2022.05.26 | Dead Pine No Longer Threatens Beloved Oak Tree

view of forest from drone

Photo: Misael Pena, circled in yellow, cutting the crown of a dead Monterey pine looming over the rounded crown of the large coast live oak. Drone image by Martin Garcia of CCSD.


Last Monday Carlos Mendoza, Cambria Community Services District’s (CCSD) Ranch Manager, oversaw removal of a dead Monterey pine (Pinus radiata) that threatened to fall on a beloved coast live oak (Quercus agrifolia).  The crown of the dead pine was directly over the large, multi-trunked oak growing at the junction of the Trenton and Forest Loop trails.  This oak is a favorite of many and has been the site of several ceremonies, including the recent induction of Fiscalini Ranch Preserve into the Old Growth Forest Network.

     While CCSD Facilities staff perform many Fiscalini Ranch management functions themselves, they hired an outside firm to do the delicate job of removing the pine’s crown limb-by-limb and reducing the trunk by sections.  The process took several hours and a crew of five assisted by CCSD’s Mr. Mendoza, Alberto Novas, and Martin Garcia.  With a tree this iconic and precious, the crew took exceptional care to protect the oak, as well as the surrounding trees.

     The pine that was removed on Monday was an older specimen, but Monterey pine are not long-lived.  Their life span is much like that of humans:  around 80 years with a few living as long as 100 years.  In contrast, coast live oak often live 250 years, although individuals may live up to 1,000 years.  You can recognize mature Monterey pine because they develop flat-topped crowns.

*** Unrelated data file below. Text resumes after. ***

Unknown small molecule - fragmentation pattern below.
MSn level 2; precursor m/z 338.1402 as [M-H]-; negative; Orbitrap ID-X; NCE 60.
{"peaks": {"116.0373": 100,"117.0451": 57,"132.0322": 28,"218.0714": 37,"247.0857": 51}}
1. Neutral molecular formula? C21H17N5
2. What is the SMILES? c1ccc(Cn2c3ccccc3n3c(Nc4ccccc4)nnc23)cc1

Protecting Fiscalini Ranch habitat is an important charge for both CCSD and Friends of the Fiscalini Ranch Preserve (FFRP).  Before projects such as this one begins, CCSD hires a biological consultant to survey the area for nesting birds and mammals and then shares the survey with FFRP.  The biologist found no evidence of nesting birds or mammals, including dusky footed wood rat nests.  Since this is the site where two heavily used trails come together, that was not surprising.

     With the dead pine removed, Ranch visitors can look forward to many more years of the oak’s beauty.  FFRP appreciates the care CCSD takes in managing and protecting the Ranch.  FFRP members are pleased to underwrite this project.

Article first published in https://cambriaca.org/